Feds put price tag on fairy shrimp
The federal government says fairy shrimp are costing California $1 billion, and they’re not worth it.
The U.S. Fish and Wildlife Service is using a draft economic analysis released June 27 to justify refusing to designate critical habitat for 15 endangered species of vernal-pool plants and freshwater shrimp, including land in Butte County.
The analysis found that, when combined with other conservation actions required by the Endangered Species Act, the critical-habitat designation would result in $992 million being lost during the next 20 years, with 97 percent of that figure due to “lost development opportunities.” In Butte County, the figure was put at $154 million.
Barbara Vlamis, executive director of the BEC, said it doesn’t surprise her that the USFWS would come up with a new analysis that overrides its earlier recommendation to designate 1.7 million acres statewide and in Southern Oregon as critical habitat. “To me, it is in keeping with the Bush administration,” she said. “It’s becoming predictable.”
Even when endangered species are threatened, the U.S. secretary of the interior can trump biological findings if he or she determines that the economic impact of protecting the creatures would be too great.
Now, the service wants to exclude the five counties of Butte, Sacramento, Solano, Merced and Madera from the ruling. A similar move in August 2003, when the USFWS failed to designate 1 million acres of critical habitat it had previously identified, resulted in a lawsuit from the Butte Environmental Council (BEC), Defenders of Wildlife and the California Native Plant Society.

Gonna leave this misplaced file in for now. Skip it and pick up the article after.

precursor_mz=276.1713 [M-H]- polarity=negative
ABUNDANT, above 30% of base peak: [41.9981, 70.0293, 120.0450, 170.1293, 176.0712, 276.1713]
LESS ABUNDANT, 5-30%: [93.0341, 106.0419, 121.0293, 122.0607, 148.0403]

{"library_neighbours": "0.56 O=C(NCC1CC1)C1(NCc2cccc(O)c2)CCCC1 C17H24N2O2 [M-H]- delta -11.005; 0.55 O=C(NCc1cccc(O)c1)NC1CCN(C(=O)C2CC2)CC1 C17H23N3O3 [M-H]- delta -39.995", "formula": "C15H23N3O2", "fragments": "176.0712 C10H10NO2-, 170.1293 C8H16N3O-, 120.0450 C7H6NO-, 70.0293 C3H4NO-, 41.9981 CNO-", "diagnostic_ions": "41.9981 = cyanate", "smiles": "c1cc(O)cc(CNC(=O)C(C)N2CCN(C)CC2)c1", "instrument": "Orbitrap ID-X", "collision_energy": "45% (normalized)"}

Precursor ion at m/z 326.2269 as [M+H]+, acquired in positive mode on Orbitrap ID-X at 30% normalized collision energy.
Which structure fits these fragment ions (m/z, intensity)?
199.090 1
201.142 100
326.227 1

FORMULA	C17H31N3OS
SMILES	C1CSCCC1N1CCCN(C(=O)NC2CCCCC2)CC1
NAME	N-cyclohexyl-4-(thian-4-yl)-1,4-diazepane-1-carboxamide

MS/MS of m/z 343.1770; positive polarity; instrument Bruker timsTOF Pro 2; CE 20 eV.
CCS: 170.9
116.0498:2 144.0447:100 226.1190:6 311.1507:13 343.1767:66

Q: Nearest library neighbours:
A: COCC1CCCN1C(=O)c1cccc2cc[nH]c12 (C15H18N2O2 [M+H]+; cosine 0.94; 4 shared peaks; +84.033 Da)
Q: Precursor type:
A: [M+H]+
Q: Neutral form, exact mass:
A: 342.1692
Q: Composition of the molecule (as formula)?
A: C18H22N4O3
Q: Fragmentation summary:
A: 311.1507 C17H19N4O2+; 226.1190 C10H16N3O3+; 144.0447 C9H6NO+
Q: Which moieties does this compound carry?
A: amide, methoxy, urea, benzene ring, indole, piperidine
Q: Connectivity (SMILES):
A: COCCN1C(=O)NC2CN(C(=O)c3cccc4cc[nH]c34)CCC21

Under court order to publish a final critical-habitat rule for the five counties by July 31, the USFWS went beyond the directive and hired a firm to re-examine all 36 counties with critical-habitat designations pending.
“They felt like they couldn’t look at those counties in isolation,” said Jim Nickles, spokesperson for the USFWS’s Sacramento field office. “This economic analysis is considered to be a little more refined. It’s broken down by census tract.”
Carol Witham, president of the board of directors for the California Native Plant Society, said that the $992 million the USFWS calculates will be lost because 1,618 houses won’t be built sounds like a lot, but it isn’t when compared to the service’s own estimate of 258,196 units that will be built. “That’s less than 1 percent of their projected economic growth for that area,” Witham said. “It’s a drop in the bucket.”
She blamed the development lobby for putting political pressure on the agency and negating biologists’ findings. “There are economic benefits to the use of this land as a habitat,” Witham said. “I think it’s incredibly egotistical of the human race to think that their issues can wipe out another species on this planet.”
By most counts, 87 percent of vernal-pool habitats have already been destroyed by development. Besides rare plants taking root in the pools, they serve as food sources for various migratory waterfowl.
At the same time the USFWS attaches high costs to designating critical habitat, it also contends that the designation does not offer species any additional protection. “It’s a thing on a map,” Nickles said, that only comes into play when a federal agency proposes a project overlapping the affected lands and then must consult with the USFWS. “For all the time, for all the controversy and for all the litigation, in terms of on-the-ground mitigation to protect the species, we don’t think it does all that much.
“There’s things that we’d rather be doing that have more benefit to the species than critical habitat,” he said.
The public has until July 20 to comment on the analysis, and the USFWS must have the final rule complete by July 30. The tight timeline sheds some light on the politics behind the decision, environmental agencies contend.
“It means to me that they already have a final rule written,” said Vlamis, who added that behind the scenes the Sacramento field office disagrees with its overseers’ decision. “I guess we’ll just have to be prepared to litigate.”